The sacred shadows of Antietam loom large here in Washington County. Travelers from the east who move westward just over the cusp of the Blue Ridge Mountains often can sense a powerful air of history, heritage, natural wonder, and perhaps most of all, a sense of community.
Washington County has long since the days of its settlement existed as a predominantly rural area where amber waves of grain literally sway through the rippling fields. If you take time to let off the gas in our section of the state, you will no doubt feel right at home in our valley of history. Our smaller rural communities give an impression as though they have been ripped straight from a Norman Rockwell painting.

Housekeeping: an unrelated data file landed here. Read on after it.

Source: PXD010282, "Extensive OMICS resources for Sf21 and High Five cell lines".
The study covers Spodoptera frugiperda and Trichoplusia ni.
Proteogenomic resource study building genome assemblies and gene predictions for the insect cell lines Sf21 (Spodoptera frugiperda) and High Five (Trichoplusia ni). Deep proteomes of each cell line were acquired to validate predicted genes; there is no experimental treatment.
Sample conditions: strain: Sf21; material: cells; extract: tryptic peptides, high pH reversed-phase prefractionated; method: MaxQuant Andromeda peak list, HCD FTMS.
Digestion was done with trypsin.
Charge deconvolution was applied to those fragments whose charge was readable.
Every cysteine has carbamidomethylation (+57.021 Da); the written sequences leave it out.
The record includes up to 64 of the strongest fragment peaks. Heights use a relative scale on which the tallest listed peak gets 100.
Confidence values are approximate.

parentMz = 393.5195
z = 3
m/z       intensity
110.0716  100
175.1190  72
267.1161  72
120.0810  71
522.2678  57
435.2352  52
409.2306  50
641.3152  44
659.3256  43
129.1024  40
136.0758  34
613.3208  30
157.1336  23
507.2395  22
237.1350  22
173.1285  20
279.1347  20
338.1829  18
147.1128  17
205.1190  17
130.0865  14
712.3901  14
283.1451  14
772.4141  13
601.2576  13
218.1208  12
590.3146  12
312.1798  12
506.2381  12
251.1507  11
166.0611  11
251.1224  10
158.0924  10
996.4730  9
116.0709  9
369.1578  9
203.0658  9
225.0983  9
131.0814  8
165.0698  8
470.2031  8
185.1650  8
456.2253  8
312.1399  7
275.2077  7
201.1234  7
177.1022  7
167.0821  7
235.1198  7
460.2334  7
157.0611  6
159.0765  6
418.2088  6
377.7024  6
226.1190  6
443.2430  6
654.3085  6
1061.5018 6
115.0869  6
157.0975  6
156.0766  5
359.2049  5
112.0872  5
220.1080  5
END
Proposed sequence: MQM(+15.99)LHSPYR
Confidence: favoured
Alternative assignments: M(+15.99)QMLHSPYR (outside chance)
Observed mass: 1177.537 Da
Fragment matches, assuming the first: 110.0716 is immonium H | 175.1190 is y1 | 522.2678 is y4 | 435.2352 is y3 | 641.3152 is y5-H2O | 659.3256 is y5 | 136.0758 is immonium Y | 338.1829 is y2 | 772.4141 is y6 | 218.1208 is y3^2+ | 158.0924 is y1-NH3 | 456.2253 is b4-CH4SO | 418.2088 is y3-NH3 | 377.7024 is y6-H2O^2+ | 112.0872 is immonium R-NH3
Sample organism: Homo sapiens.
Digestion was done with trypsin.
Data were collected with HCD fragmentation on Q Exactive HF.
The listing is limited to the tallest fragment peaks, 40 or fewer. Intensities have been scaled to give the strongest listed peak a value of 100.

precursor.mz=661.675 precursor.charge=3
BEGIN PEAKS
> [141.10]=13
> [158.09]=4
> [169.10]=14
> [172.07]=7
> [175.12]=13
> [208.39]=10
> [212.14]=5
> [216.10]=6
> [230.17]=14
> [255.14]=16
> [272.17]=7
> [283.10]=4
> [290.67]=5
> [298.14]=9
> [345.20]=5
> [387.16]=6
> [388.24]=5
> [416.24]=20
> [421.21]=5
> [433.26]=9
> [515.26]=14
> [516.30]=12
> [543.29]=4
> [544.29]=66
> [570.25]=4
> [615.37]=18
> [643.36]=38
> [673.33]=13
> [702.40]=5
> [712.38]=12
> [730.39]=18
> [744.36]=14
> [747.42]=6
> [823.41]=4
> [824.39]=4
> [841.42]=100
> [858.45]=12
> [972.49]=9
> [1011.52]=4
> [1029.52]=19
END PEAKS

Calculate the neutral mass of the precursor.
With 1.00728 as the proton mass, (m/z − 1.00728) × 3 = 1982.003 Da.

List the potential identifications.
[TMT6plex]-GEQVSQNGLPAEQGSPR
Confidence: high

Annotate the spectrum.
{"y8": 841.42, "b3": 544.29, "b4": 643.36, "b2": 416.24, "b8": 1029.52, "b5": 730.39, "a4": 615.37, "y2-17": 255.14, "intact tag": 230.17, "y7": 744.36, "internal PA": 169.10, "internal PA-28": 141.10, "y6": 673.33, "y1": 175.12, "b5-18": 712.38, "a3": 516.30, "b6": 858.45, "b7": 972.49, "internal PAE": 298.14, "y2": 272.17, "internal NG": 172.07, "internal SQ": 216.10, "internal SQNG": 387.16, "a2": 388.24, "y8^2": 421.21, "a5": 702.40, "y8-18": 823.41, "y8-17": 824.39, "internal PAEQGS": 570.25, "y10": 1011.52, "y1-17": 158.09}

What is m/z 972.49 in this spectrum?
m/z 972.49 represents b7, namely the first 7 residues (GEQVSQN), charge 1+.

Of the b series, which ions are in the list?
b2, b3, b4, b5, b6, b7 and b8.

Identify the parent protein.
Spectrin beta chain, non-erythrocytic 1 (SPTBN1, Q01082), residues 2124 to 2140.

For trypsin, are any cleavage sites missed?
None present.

Should you decide to make your way to the battlefield before chillier weather knocks on our doors, you would be remiss not to visit some of the communities that encompass this sacred ground and elicit these strong sentiments of early Americana. Both Sharpsburg and Boonsboro, Maryland are those kinds of towns.
The Civil War is burned into the living memory of Sharpsburg. A shining example of historic Main Street, USA, Sharpsburg looks quite similar today as it did in September 1862 when nearly 23,000 Confederate and Union soldiers lost their lives in a single day; the bloodiest battle of the war and the single deadliest day in American History. It is here that cyclists, hikers, ghost hunters, and Civil War buffs alike can find solace in the crisp autumn winds while standing atop an observation tower, offering vistas of farms off far in the distance and the Sunken Road where many of the fallen soldiers lay lifeless after the bloody siege.